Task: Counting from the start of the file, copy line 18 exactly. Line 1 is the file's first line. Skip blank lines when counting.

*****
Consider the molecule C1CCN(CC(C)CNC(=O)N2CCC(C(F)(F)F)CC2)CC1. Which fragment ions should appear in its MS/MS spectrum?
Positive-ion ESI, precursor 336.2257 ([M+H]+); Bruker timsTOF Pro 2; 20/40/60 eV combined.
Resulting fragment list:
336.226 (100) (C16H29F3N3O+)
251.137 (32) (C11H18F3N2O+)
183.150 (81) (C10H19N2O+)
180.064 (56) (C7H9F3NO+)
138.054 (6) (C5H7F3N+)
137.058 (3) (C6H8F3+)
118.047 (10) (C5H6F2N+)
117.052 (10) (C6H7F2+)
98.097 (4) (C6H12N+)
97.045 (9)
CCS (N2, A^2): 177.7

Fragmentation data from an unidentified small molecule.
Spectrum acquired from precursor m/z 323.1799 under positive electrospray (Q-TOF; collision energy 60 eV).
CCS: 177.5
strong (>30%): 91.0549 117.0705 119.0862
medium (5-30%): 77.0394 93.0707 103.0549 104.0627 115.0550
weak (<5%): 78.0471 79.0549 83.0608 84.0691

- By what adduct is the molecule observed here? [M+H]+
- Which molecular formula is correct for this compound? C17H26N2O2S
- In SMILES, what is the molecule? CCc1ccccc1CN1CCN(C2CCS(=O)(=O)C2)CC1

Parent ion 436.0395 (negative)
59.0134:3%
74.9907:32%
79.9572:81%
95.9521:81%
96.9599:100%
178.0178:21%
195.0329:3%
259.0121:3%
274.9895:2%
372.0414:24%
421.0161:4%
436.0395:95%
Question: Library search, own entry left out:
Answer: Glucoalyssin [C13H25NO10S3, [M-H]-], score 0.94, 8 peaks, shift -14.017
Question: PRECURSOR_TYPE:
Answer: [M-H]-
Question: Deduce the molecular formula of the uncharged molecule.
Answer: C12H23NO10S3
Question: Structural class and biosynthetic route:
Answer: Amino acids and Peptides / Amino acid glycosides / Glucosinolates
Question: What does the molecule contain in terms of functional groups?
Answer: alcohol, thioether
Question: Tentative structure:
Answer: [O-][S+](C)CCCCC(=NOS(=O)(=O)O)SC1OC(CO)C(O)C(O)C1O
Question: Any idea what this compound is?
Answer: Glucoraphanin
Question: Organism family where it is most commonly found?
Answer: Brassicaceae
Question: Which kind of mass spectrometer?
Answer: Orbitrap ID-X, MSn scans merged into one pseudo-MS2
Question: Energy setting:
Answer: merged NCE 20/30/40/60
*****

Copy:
strong (>30%): 91.0549 117.0705 119.0862